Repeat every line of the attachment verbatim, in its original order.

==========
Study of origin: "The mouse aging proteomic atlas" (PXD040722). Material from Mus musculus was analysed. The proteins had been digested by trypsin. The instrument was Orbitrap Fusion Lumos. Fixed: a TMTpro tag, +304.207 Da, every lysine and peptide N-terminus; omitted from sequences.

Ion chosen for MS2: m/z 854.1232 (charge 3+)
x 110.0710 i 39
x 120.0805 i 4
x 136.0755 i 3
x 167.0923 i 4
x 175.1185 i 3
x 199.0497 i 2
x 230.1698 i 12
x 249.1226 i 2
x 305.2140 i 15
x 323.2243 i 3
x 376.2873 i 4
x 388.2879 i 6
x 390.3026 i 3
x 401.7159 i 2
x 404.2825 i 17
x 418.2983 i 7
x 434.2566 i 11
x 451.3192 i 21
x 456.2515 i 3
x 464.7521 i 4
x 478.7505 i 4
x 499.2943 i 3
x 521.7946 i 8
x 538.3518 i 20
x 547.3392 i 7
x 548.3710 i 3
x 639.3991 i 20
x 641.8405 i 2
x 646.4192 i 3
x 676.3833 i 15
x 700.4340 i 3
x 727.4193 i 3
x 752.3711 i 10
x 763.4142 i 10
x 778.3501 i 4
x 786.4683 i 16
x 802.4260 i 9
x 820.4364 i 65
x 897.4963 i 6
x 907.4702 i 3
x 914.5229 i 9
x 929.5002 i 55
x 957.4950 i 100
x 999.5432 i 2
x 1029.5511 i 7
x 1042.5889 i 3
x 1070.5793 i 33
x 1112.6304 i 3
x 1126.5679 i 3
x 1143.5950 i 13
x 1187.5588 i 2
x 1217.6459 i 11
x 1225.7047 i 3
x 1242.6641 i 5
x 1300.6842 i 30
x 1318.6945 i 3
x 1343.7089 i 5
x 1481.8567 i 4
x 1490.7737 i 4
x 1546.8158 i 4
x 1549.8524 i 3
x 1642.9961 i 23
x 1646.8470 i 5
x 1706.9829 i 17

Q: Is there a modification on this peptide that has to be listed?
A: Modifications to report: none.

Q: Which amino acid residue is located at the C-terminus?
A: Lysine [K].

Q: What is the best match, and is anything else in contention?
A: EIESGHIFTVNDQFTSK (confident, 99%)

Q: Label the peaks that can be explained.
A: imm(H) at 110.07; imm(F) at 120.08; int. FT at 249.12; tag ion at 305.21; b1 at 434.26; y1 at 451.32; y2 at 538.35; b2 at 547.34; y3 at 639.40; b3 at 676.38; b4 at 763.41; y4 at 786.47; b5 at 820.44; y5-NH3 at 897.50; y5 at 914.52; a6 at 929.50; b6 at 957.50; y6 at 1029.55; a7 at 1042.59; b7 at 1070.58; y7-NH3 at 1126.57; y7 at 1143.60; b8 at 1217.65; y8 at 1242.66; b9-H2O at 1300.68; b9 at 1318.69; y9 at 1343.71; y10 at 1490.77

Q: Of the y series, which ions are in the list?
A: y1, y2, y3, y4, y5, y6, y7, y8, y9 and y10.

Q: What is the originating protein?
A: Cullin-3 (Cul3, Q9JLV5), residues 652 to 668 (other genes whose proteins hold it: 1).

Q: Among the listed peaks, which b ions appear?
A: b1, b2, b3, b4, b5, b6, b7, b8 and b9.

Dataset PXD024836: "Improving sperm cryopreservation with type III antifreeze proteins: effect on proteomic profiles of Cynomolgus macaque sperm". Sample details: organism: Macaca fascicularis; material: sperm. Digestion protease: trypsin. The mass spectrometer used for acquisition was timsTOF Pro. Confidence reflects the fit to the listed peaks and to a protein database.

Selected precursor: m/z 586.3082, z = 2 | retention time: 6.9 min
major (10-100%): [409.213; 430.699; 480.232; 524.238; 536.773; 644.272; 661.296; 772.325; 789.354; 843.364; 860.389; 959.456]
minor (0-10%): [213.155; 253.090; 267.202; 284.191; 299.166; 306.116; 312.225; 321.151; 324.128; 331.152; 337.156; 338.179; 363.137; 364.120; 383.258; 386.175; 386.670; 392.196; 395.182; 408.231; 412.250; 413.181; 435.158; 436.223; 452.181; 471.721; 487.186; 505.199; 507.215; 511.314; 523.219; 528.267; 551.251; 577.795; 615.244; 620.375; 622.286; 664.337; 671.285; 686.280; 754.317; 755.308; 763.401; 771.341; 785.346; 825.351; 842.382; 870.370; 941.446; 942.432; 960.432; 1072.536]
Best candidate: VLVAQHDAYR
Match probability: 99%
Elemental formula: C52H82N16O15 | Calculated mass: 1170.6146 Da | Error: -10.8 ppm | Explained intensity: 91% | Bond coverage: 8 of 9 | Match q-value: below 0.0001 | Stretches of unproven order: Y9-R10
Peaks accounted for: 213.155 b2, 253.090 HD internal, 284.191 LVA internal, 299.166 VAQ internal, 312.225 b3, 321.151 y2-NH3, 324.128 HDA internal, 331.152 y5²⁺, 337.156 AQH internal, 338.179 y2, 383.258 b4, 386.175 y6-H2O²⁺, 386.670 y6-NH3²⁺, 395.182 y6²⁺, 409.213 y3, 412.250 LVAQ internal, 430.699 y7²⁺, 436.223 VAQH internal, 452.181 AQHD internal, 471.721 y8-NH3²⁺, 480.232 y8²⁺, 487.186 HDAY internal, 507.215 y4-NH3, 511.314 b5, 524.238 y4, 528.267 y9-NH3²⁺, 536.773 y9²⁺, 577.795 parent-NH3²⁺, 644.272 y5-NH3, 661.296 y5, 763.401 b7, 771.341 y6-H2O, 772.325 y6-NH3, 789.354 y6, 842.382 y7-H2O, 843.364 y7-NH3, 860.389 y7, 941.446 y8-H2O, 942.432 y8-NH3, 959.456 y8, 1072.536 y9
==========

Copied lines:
Study of origin: "The mouse aging proteomic atlas" (PXD040722). Material from Mus musculus was analysed. The proteins had been digested by trypsin. The instrument was Orbitrap Fusion Lumos. Fixed: a TMTpro tag, +304.207 Da, every lysine and peptide N-terminus; omitted from sequences.

Ion chosen for MS2: m/z 854.1232 (charge 3+)
x 110.0710 i 39
x 120.0805 i 4
x 136.0755 i 3
x 167.0923 i 4
x 175.1185 i 3
x 199.0497 i 2
x 230.1698 i 12
x 249.1226 i 2
x 305.2140 i 15
x 323.2243 i 3
x 376.2873 i 4
x 388.2879 i 6
x 390.3026 i 3
x 401.7159 i 2
x 404.2825 i 17
x 418.2983 i 7
x 434.2566 i 11
x 451.3192 i 21
x 456.2515 i 3
x 464.7521 i 4
x 478.7505 i 4
x 499.2943 i 3
x 521.7946 i 8
x 538.3518 i 20
x 547.3392 i 7
x 548.3710 i 3
x 639.3991 i 20
x 641.8405 i 2
x 646.4192 i 3
x 676.3833 i 15
x 700.4340 i 3
x 727.4193 i 3
x 752.3711 i 10
x 763.4142 i 10
x 778.3501 i 4
x 786.4683 i 16
x 802.4260 i 9
x 820.4364 i 65
x 897.4963 i 6
x 907.4702 i 3
x 914.5229 i 9
x 929.5002 i 55
x 957.4950 i 100
x 999.5432 i 2
x 1029.5511 i 7
x 1042.5889 i 3
x 1070.5793 i 33
x 1112.6304 i 3
x 1126.5679 i 3
x 1143.5950 i 13
x 1187.5588 i 2
x 1217.6459 i 11
x 1225.7047 i 3
x 1242.6641 i 5
x 1300.6842 i 30
x 1318.6945 i 3
x 1343.7089 i 5
x 1481.8567 i 4
x 1490.7737 i 4
x 1546.8158 i 4
x 1549.8524 i 3
x 1642.9961 i 23
x 1646.8470 i 5
x 1706.9829 i 17

Q: Is there a modification on this peptide that has to be listed?
A: Modifications to report: none.

Q: Which amino acid residue is located at the C-terminus?
A: Lysine [K].

Q: What is the best match, and is anything else in contention?
A: EIESGHIFTVNDQFTSK (confident, 99%)

Q: Label the peaks that can be explained.
A: imm(H) at 110.07; imm(F) at 120.08; int. FT at 249.12; tag ion at 305.21; b1 at 434.26; y1 at 451.32; y2 at 538.35; b2 at 547.34; y3 at 639.40; b3 at 676.38; b4 at 763.41; y4 at 786.47; b5 at 820.44; y5-NH3 at 897.50; y5 at 914.52; a6 at 929.50; b6 at 957.50; y6 at 1029.55; a7 at 1042.59; b7 at 1070.58; y7-NH3 at 1126.57; y7 at 1143.60; b8 at 1217.65; y8 at 1242.66; b9-H2O at 1300.68; b9 at 1318.69; y9 at 1343.71; y10 at 1490.77

Q: Of the y series, which ions are in the list?
A: y1, y2, y3, y4, y5, y6, y7, y8, y9 and y10.

Q: What is the originating protein?
A: Cullin-3 (Cul3, Q9JLV5), residues 652 to 668 (other genes whose proteins hold it: 1).

Q: Among the listed peaks, which b ions appear?
A: b1, b2, b3, b4, b5, b6, b7, b8 and b9.

Dataset PXD024836: "Improving sperm cryopreservation with type III antifreeze proteins: effect on proteomic profiles of Cynomolgus macaque sperm". Sample details: organism: Macaca fascicularis; material: sperm. Digestion protease: trypsin. The mass spectrometer used for acquisition was timsTOF Pro. Confidence reflects the fit to the listed peaks and to a protein database.

Selected precursor: m/z 586.3082, z = 2 | retention time: 6.9 min
major (10-100%): [409.213; 430.699; 480.232; 524.238; 536.773; 644.272; 661.296; 772.325; 789.354; 843.364; 860.389; 959.456]
minor (0-10%): [213.155; 253.090; 267.202; 284.191; 299.166; 306.116; 312.225; 321.151; 324.128; 331.152; 337.156; 338.179; 363.137; 364.120; 383.258; 386.175; 386.670; 392.196; 395.182; 408.231; 412.250; 413.181; 435.158; 436.223; 452.181; 471.721; 487.186; 505.199; 507.215; 511.314; 523.219; 528.267; 551.251; 577.795; 615.244; 620.375; 622.286; 664.337; 671.285; 686.280; 754.317; 755.308; 763.401; 771.341; 785.346; 825.351; 842.382; 870.370; 941.446; 942.432; 960.432; 1072.536]
Best candidate: VLVAQHDAYR
Match probability: 99%
Elemental formula: C52H82N16O15 | Calculated mass: 1170.6146 Da | Error: -10.8 ppm | Explained intensity: 91% | Bond coverage: 8 of 9 | Match q-value: below 0.0001 | Stretches of unproven order: Y9-R10
Peaks accounted for: 213.155 b2, 253.090 HD internal, 284.191 LVA internal, 299.166 VAQ internal, 312.225 b3, 321.151 y2-NH3, 324.128 HDA internal, 331.152 y5²⁺, 337.156 AQH internal, 338.179 y2, 383.258 b4, 386.175 y6-H2O²⁺, 386.670 y6-NH3²⁺, 395.182 y6²⁺, 409.213 y3, 412.250 LVAQ internal, 430.699 y7²⁺, 436.223 VAQH internal, 452.181 AQHD internal, 471.721 y8-NH3²⁺, 480.232 y8²⁺, 487.186 HDAY internal, 507.215 y4-NH3, 511.314 b5, 524.238 y4, 528.267 y9-NH3²⁺, 536.773 y9²⁺, 577.795 parent-NH3²⁺, 644.272 y5-NH3, 661.296 y5, 763.401 b7, 771.341 y6-H2O, 772.325 y6-NH3, 789.354 y6, 842.382 y7-H2O, 843.364 y7-NH3, 860.389 y7, 941.446 y8-H2O, 942.432 y8-NH3, 959.456 y8, 1072.536 y9